5. 5. COMMODITIES an extra 47m tonnes, equal to around 38m tonnes more meal. With increases in rapeseed and sunflowerseed crops, the total oilseed gain is closer to 51m tonnes. World consumption of oilmeals in total over the same period is only projected to grow by 12m, however. That leaves a lot of the extra raw material supply unaccounted for in terms of its disposal. A lot of it will go to building stocks of oilseeds – providing a good cushion prior to next year’s crops. However, it could also be drawn on in the interim if world crush/meal demand turns out higher than expected and that should put some restraint on protein prides going forward. The full impact of these supply increases has only recently begun to be felt in the oilmeal returning to their normal premium, they may ultimately get dragged lower as maize prices succumb further to the growing global crop outlook for this grain. Wheat’s rally last year was, after all, partly justified by the strength of the maize market. We should also remember that world wheat stocks are estimated at 24.6 percent of consumption needs whereas maize stocks are equal to only 16 percent - so why is wheat so relatively expensive? Abundant supplies are also arriving on the oilmeal/protein markets, thanks largely to record large soyabean crops, complimented by increases in rapeseed and sunflowerseed supplies too. Over the two marketing years from 2012/13 to 2013/14, world soya supplies have gained The abundance of maize goes on. South Africa’s crop is also a big one, up on last year’s and currently vying for export trade at cheaper prices than the US can offer. Here in the European Union, meanwhile, maize production has recently been revised up from 63.9m to 65.6m tonnes. EU maize consumption estimates have risen too this month, from 67.8m to 70m, compared with the past season’s 69m. However, EU imports will clearly be able to drop from the mammoth 10m needed last year to offset tightness in the cereal feeding sector (and in the process enable the EU to export wheat freely and exploit last year’s Black Sea crop shortfalls and consequent higher world prices. The relationship between maize and wheat prices, especially in the feed sector, remains a talking point this month. Using the rough comparisons from the Chicago futures markets, maize prices for November delivery have now dropped to around $212 per tonne from $290 in the spring and about $300 late last year. Wheat on the other hand is quoting closer to $250. While wheat has an intrinsic higher value as a predominantly food crop versus maize with its emphasis on feed/ industrial outlets, prices of the two grains ran neck and neck for much of the past year, with wheat often offered at a significant discount. While wheat prices do now seem to be Grain&feed millinG technoloGy July - august 2013 | 47 bin following a policy in which an employer requiring employees to maintain a minimum distance of six feet from the sweep auger. In a September 29, 2008 Interpretation Letter from OSHA responding to the insur- ance agent’s request, OSHA explained that 1910.272(g)(1)(ii) governed this scenario, and concluded that employees were pro- hibited from being inside grain bins with energized sweep augers unless the employer could demonstrate that appropriate protec- tions were in place to prevent exposure to the hazards of the moving machinery. OSHA offered two (not so helpful) meth- ods by which employers could comply: (1) completely guarding the auger (including the flighting that contacts the grain); or (2) using a rope position system (i.e., a human leash) to prevent employee contact with energized equipment. A policy requiring employees to remain at least six feet from the sweep auger, according to OSHA, was not an “oth- erwise equally effective means or method” to satisfy 1910.272(g)(1)(ii). The insurance agent sent a second request to OSHA for further clarification, explaining that a sweep auger could not be guarded on the front and still func- tion, and that the rope positioning system OSHA suggested would be “extremely dan- gerous”. OSHA responded with another Interpretation Letter on Christmas Eve of 2009 explicitly barring employees from being Grain&feed millinG technoloGy July - august 2013 | 31 grain silos hoppered silos Offices and Factory: Ctra. de Arenas km. 2,300 13210 Villarta de San Juan • Ciudad Real- Spain T: +34 926 640 475 • F: +34 926 640 294 Madrid Office: C/ Azcona, 37 • 28028 Madrid - Spain T: +34 91 726 43 04 • F: +34 91 361 15 94 www.symaga.com symaga@symaga.com FEATURE
  6. 6. • Earlier delays marketing record Latin American crops means these will be competing with the US later into second half of trhe calendar year than usual. • CIS countries are likely to remain cheap maize suppliers as they seek to dispose of record crops. However, big the US crop, its customers will have more choice in the year ahead. • Europe’s own maize crop rebound should cut its import needs. • US corn consumption for both feed and ethanol is expected to increase in 2013/14 but its expected record crop should easily accommodate that. • Will China spring more surprises with its maize import programme – a potentially bullish factor for prices? At this stage, the demand foreseen by most analysts from this buyer should be easily absorbed by huge world supplies. • Funds and other speculators have had a lean time recently finding reasons to invest in maize, other crop markets – indeed commodities per se. Their absence as big buyers this season will be welcomed by consumers. • Lookingfurtherdowntheroad,willLatinAmerica maize producers sow smaller crops as prides droponworldmarketsamidthecompetitionfor markets?Sofar,theUSDAisexpectingArgentina to keep expanding but Brazil to producer less next year. Yet it is worth pointing out that the performanceofboththesesuppliers(thesecond and third biggest exporters) has been under- rated in recent years . OILMEALS/PROTEINS • Will the US get a record soyabean crop this year if recent favourable weather persists? The potential is now there. And how will US exports perform as delayed Latin American marketings drag on into the late autumn/ early winter months? • One big factor will be demand from the world’s top soya importer China. USDA expects to to import 69m tonnes – 10m more than last season but Chinese officials and some western trade analysts think the figure will be closer to 64/68m tonnes. China’s own crush is only expected to grow by 3m tonnes and its economy is slowing. Lower than expected Chinese imports will more more soyabean stock buildup in exporting countries. The global soyabean stock is already expected to jump from last year’s 61.5m to a record 74m tonnes. • EU and CIS rapeseed and sunflowerseed and Canadian canola crops - now appear to be turning out larger than expected, pushing up global oilseed supplies to a new record 493m tones. That’s over 50m tonnes (11.6%) higher thantwoyearsago.Globaloilmealconsumption next season is forecast at 274m tones – up by lessthan12mtonnesoverthetwoyearperiod. Nowonderforwardmealmarketsarepointing ‘south.’ • Canadian, Australian and Argentine crops are all expected to rise this season – by a combined 8m tonnes, possibly more. These are all quality bread-wheat producers who will be able to keep world markets well supplied with these grades. US spring wheat is in very good condition too, another important component of the quality wheat market. • India’s crop might have been over-rated by as much as 5m to 7m tonnes but it still carries huge and burdensomestocks. Thesewillflowonto world feed markets if prices get frisky again. • Chinese wheat impor ts have surged and we may not, by any means, yet have seen the end of its purchasing programme for 2013/14. This factor maintains the potential to excite markets and stiffen prices from time to time. • Middle Eastern/North African wheat importers have been very active recently, taking advantage of cheaper wheat prices to keep their stocks topped up at a time of huge political upheaval around the region. Expect this trade to continue fairly brisk but whether the world’s former top buyer Egypt can recapture that role remains questionable – a possible dampener on bullish sentiment. • A huge maize crop will keep wheat use in feeds down below the peak level of two years ago. But food and bio-fuel use will add about 3 percent or 20m tonnes to world total wheat consumption, matching or exceeding by up to 10-20m tonnes the projected global production forecast (this currently ranges between 680m and 700m tonnes). That means little or no stock growth or even stock depletion. Nonetheless the global wheat inventory remains large in relation to consumption needs. MAIZE • Did the US manage to plant all its planned (97.4m acres) area or will this fall perhaps 2m to 3m acres short of target after rain delays to sowing? And will farmers get the high national average yield of 156.5 bu/acree yield expected by USDA? Our sources expect some trimming of harvest area but with mostly ideal conditions for pollination (cool and damp) and some spells of warm showery weather too, yields might well offset that. Either way, it will be a very big US crop. ‘Weather-risk premium’ is still built into US maize prices. Expect more of this to be whittled away as the crop starts to arrive. markets as the record South American crops were harvested a bit later than usual and their passage to market delayed by farmer and port- worker strikes, keeping importer demand directed toward dwindling US supplies. However, with the US new crops now just around the corner and the delayed South American exports staggered much later into the calendar year than usual, competition for buyers is likely to be fierce in the weeks and months ahead. We are already seeing this in forward prices of soyabeans and meal, discounting spot prices by as much as 15-20 percent. Some sources see these coming down by a further 10 percent, 15 percent, even 20 percent as we move into 2014. Whichever way the euro/dollar exchange rate moves in the months ahead, this looks promising for a period of cheaper costs for European meal consumers. KEY FACTORS AHEAD – WHEAT • Resurgent ‘Black Sea’ (former Soviet country) crops may not be quite as big as the most inflated estimates floating on the market recently but they are now making an impact on weaker wheat prices on international markets. The price downtrend is helping to constantly chip away at EU wheat, barley and maize costs. Watch for possible government intervention in Russia and Ukraine to support prices and rebuild depleted reserve stocks but we don’t expect this to have more than temporary stalling effect. • Sunshine and warm weather came just at the right time to jump start lagging West European cereal crops and improve quality potential. Yield estimates have risen after the earlier abundant rains and output nudging 140m tonnes (133m last year) is more likely by the day. Europe has already begun a another fairly aggressive export campaign and – assuming again that there will be plenty of backup from cheap imported maize – may continue on this path rather than rebuilding depleted EU stocks (the past seasons EU maize imports hit a modern record of 10.5m tonnes and at least 7m is expected to come in this season). Grain&feed millinG technoloGy48 | July - august 2013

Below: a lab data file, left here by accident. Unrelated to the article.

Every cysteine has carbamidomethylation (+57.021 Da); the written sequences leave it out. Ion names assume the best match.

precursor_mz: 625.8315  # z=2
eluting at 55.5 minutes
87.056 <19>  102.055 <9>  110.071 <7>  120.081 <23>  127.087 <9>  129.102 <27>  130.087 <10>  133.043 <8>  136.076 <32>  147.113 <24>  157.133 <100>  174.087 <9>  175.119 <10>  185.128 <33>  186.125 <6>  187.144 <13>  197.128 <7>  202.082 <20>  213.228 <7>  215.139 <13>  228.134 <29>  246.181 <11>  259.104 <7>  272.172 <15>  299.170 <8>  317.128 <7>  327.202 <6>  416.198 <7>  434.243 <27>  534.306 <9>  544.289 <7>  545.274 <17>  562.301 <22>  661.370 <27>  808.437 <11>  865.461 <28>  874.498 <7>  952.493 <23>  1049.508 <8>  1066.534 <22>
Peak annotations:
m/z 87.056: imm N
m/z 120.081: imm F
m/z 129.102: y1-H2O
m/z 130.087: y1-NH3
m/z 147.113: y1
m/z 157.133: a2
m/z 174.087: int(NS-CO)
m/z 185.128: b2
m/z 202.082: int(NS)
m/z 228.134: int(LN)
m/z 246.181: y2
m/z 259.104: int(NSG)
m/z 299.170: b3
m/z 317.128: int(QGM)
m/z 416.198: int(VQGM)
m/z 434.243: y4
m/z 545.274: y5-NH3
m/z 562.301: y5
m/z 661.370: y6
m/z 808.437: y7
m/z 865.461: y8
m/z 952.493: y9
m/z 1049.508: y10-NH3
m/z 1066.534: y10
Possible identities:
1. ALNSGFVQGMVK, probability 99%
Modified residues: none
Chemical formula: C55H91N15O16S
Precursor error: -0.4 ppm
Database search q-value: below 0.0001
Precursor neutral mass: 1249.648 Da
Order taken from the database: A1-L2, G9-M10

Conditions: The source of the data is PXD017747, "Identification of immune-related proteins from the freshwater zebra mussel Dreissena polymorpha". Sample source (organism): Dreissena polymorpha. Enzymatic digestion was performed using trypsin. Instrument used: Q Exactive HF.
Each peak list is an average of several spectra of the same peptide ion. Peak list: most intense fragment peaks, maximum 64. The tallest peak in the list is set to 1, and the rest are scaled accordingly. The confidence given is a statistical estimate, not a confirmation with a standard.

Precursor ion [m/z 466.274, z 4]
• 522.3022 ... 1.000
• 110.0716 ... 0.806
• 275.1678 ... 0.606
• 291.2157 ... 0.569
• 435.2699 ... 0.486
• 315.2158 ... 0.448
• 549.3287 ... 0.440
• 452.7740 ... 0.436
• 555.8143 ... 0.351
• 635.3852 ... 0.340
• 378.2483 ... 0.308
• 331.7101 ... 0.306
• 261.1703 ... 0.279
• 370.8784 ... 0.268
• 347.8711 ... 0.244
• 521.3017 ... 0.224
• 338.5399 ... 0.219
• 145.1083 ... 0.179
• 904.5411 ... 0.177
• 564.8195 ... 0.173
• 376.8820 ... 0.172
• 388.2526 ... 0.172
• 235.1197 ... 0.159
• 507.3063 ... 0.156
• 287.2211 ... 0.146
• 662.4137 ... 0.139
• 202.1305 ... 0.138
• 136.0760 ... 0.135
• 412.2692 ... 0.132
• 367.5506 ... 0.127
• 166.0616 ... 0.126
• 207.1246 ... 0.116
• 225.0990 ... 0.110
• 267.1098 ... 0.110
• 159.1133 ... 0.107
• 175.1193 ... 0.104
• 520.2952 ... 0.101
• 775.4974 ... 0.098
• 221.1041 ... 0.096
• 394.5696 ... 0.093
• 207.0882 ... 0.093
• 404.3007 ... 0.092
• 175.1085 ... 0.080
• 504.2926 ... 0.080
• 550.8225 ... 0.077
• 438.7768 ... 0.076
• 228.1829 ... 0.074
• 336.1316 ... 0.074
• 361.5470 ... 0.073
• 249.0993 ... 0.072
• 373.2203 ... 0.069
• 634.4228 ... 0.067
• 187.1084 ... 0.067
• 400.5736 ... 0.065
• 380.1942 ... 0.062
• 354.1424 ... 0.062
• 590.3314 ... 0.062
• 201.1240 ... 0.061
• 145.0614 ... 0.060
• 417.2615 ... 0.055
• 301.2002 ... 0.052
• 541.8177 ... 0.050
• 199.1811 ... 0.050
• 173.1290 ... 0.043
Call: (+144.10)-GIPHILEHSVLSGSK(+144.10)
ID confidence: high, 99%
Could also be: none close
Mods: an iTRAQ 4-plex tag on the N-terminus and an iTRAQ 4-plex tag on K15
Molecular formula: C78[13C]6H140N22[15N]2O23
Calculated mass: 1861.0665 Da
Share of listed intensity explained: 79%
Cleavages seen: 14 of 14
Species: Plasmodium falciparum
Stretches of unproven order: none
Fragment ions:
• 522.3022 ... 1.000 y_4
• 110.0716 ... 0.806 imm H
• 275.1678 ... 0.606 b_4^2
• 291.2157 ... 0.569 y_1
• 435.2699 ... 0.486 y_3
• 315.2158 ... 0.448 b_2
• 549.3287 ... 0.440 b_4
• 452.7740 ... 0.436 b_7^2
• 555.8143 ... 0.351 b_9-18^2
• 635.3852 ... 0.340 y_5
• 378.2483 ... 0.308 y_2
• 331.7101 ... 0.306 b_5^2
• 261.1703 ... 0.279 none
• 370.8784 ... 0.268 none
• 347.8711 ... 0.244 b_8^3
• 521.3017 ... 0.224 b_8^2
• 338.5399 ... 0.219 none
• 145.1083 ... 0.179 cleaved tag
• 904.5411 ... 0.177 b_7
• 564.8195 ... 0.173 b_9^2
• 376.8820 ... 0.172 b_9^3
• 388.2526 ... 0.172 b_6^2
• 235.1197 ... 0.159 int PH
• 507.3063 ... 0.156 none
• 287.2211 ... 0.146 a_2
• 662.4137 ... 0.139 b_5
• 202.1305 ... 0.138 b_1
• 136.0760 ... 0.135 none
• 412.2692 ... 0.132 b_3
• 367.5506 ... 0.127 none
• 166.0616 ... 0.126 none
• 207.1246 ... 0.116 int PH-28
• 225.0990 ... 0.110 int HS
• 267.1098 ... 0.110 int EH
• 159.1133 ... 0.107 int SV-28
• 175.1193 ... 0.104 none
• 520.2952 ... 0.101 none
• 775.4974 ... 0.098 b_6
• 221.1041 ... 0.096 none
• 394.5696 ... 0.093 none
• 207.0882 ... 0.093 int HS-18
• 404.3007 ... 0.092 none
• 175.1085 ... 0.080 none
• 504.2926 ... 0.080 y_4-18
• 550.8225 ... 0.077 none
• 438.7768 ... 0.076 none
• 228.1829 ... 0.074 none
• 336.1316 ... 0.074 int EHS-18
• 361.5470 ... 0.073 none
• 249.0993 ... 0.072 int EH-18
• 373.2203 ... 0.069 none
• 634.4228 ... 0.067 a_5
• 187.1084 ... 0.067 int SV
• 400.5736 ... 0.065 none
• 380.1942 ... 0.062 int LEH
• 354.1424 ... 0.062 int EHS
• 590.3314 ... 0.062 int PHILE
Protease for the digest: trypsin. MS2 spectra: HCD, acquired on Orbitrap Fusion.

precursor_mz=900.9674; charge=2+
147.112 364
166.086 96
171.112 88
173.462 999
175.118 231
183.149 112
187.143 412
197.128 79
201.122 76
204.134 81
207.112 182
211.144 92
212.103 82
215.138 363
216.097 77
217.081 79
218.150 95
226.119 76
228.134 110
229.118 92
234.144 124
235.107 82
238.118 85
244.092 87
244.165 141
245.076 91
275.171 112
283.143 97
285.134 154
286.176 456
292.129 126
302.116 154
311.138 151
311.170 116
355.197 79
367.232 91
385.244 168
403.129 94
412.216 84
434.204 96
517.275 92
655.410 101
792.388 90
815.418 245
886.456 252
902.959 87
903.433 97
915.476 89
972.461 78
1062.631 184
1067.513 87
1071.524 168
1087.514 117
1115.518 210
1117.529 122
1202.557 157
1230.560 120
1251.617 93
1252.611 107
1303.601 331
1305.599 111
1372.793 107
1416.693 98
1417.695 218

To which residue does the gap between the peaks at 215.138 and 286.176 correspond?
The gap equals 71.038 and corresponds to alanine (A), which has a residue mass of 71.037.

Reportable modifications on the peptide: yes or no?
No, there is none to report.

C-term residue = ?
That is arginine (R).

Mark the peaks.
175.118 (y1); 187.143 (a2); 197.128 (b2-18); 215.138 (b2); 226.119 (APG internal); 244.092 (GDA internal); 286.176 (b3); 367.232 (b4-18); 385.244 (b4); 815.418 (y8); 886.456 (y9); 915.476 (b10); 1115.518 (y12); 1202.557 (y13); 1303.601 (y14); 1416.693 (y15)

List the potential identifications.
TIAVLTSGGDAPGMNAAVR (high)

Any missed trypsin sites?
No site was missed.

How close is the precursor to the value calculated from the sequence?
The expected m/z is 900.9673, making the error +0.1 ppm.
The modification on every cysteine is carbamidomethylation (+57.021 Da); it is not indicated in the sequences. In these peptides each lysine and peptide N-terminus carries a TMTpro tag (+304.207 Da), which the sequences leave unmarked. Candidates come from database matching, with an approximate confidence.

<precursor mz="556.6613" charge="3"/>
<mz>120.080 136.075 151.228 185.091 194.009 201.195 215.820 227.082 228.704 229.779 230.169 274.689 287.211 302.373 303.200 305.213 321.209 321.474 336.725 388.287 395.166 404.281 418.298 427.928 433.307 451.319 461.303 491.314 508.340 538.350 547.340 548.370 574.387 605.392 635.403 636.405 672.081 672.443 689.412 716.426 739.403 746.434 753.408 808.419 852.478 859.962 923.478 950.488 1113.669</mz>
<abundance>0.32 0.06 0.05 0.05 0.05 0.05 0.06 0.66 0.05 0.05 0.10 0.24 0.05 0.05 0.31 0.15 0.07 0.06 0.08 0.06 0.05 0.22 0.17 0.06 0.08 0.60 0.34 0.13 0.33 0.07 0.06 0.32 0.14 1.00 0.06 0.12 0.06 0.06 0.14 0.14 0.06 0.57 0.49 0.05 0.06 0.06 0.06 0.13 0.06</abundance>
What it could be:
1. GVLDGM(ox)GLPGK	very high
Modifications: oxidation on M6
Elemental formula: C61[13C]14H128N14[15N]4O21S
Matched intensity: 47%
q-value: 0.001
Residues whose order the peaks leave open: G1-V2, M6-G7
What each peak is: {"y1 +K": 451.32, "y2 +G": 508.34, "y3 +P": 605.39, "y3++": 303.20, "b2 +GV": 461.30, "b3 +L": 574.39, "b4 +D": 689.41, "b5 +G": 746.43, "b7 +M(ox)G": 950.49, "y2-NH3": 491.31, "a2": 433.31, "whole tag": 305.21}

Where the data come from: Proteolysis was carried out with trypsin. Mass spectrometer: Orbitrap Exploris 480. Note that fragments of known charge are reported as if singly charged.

7. 7. www.gfmt.co.uk LINKS • See the full issue • Visit the GFMT website • Contact the GFMT Team • Subscribe to GFMT A subscription magazine for the global flour & feed milling industries - first published in 1891 INCORPORATING PORTS, DISTRIBUTION AND FORMULATION In this issue: • Pig feed pelletizing technology • Feed focus Cattle • Exploring the challenge of single versus multi- enzyme dosing comparisons July-August2013 • Improving poultry health and production efficiency with probiotics • Aflatoxins in Europe: a new risk in maize production? • Sweeping changes to OSHA’s sweep auger enforcement first published in 1891 This digital Re-print is part of the July | August 2013 edition of Grain & Feed Milling Technology magazine. Content from the magazine is available to view free-of-charge, both as a full online magazine on our website, and as an archive of individual features on the docstoc website. Please click here to view our other publications on www.docstoc.com. To purchase a paper copy of the magazine, or to subscribe to the paper edi- tion please contact our Circulation and Subscriptions Manager on the link adove. INFORMATION FOR ADVERTISERS - CLICK HERE Article reprints All Grain & Feed Milling Tecchnology feature articles can be re-printed as a 4 or 8 page booklets (these have been used as point of sale materials, promotional materials for shows and exhibitions etc). If you are interested in getting this article re-printed please contact the GFMT team for more informa- tion on - Tel: +44 1242 267707 - Email: jamest@gfmt.co.uk or visit www.gfmt.co.uk/reprints